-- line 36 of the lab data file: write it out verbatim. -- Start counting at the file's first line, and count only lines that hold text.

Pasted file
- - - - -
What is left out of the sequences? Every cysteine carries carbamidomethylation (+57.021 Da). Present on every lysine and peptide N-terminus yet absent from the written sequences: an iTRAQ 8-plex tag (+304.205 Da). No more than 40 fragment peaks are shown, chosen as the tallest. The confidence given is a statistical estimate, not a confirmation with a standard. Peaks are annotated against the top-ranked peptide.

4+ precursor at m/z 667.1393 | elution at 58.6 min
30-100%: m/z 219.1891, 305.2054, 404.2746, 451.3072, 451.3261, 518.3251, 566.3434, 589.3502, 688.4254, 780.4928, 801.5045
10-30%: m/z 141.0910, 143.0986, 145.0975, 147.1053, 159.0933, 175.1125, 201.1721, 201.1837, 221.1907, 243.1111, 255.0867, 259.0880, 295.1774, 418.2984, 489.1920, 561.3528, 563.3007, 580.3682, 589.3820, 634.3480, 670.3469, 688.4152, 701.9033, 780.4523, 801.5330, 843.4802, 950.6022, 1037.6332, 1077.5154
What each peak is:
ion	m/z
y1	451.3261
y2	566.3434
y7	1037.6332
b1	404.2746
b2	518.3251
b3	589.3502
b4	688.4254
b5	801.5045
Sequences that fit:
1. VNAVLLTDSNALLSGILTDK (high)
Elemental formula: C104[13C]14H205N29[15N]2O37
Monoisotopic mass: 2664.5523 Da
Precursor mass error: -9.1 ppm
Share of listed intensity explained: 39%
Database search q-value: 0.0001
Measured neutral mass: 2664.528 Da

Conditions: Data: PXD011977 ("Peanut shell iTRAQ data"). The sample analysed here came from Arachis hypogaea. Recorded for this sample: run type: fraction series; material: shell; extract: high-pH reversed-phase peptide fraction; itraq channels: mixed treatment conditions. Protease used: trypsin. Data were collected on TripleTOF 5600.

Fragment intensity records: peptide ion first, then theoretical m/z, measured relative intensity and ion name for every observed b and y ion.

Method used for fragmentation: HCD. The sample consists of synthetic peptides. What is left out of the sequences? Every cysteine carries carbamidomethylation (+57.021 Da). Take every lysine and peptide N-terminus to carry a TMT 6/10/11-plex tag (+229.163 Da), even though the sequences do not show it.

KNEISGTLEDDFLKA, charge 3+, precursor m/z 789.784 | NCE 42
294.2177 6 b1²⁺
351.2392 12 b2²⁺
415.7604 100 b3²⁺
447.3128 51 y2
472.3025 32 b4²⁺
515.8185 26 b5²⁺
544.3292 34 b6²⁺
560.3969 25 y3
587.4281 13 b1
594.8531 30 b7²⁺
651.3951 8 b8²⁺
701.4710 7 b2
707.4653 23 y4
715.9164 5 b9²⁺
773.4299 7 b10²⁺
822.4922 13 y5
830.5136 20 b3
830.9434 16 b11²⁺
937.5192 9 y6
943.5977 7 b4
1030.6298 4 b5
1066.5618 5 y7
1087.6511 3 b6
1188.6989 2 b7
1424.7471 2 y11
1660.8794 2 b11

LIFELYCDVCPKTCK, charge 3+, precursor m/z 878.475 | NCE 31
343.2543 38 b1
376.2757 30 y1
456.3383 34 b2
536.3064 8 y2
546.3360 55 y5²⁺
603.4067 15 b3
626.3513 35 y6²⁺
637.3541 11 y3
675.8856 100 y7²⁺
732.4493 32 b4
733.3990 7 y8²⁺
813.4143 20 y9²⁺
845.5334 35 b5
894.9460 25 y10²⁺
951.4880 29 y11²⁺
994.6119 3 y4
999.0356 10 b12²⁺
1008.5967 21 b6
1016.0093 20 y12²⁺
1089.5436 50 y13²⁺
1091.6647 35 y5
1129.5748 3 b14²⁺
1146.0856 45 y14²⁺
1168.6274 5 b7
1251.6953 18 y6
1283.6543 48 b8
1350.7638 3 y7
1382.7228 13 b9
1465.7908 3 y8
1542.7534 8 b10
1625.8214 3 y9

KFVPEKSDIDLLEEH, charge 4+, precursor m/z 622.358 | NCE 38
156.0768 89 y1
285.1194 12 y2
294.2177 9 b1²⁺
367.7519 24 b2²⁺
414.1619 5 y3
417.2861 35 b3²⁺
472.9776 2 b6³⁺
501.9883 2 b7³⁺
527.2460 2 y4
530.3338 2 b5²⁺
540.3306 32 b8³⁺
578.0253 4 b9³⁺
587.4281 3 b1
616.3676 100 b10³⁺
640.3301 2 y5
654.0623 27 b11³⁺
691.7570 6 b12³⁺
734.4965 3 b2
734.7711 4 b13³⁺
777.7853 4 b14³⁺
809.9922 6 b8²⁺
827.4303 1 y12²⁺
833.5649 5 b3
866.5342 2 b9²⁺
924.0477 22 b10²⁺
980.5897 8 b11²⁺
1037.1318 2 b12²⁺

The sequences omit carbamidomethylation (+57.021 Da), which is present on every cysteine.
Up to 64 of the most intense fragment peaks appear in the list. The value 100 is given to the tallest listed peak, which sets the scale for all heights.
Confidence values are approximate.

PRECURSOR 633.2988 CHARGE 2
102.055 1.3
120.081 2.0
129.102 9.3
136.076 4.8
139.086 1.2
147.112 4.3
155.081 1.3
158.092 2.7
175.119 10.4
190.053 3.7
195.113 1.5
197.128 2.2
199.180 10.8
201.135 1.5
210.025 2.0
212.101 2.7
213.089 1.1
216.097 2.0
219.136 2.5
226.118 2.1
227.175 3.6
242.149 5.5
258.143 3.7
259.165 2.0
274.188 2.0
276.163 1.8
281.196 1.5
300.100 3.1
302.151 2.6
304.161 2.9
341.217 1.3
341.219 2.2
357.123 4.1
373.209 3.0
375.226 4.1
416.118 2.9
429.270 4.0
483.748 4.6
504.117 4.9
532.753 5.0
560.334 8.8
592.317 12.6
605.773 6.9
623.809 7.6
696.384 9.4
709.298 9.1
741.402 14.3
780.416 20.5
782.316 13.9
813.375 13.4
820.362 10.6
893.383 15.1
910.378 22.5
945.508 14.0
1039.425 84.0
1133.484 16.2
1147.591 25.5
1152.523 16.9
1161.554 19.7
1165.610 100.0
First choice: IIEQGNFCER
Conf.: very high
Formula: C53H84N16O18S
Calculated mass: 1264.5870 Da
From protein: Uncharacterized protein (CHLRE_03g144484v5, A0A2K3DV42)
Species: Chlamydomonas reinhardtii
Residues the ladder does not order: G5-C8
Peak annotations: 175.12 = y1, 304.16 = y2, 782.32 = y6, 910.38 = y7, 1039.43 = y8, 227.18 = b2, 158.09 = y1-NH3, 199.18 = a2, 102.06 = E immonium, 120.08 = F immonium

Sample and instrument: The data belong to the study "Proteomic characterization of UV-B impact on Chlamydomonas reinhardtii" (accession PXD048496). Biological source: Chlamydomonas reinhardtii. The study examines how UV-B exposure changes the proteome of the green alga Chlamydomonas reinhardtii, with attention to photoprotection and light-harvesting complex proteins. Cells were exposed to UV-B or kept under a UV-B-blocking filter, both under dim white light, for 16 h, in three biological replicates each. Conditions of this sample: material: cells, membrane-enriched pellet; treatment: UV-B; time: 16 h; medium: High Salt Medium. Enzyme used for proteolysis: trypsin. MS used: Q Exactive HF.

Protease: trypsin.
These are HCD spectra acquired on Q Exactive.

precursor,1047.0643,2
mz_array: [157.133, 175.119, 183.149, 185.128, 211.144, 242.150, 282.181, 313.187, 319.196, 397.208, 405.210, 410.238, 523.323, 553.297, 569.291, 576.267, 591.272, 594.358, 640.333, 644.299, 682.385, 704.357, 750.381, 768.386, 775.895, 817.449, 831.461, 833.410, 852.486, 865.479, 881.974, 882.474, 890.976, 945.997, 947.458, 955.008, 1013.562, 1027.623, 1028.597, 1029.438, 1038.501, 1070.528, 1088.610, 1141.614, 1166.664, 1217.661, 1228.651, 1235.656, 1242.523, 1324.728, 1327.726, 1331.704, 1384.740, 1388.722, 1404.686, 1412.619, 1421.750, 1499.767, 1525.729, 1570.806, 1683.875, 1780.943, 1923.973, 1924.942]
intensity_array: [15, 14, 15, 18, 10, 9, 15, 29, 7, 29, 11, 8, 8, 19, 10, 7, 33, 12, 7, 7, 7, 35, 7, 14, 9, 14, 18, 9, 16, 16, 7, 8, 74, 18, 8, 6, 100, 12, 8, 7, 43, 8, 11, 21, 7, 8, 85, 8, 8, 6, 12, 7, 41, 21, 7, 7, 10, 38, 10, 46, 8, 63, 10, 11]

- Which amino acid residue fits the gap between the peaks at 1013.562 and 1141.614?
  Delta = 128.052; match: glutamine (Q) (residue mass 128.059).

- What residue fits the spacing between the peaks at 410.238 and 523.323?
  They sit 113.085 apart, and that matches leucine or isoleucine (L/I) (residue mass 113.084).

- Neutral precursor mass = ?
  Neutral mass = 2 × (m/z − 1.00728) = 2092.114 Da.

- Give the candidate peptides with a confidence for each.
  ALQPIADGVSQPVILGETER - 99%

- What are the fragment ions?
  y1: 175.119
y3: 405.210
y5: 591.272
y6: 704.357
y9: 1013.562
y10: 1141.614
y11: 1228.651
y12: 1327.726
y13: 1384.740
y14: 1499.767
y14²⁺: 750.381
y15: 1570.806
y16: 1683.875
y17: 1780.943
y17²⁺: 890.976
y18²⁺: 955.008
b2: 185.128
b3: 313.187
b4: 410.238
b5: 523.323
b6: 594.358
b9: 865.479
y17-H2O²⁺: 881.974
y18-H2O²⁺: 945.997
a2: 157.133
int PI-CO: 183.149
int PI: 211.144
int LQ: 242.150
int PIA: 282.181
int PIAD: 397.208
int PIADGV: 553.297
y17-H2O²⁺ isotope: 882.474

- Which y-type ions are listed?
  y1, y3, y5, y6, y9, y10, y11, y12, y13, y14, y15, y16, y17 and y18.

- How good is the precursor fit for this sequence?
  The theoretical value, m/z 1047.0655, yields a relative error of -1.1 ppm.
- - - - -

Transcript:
594.8531 30 b7²⁺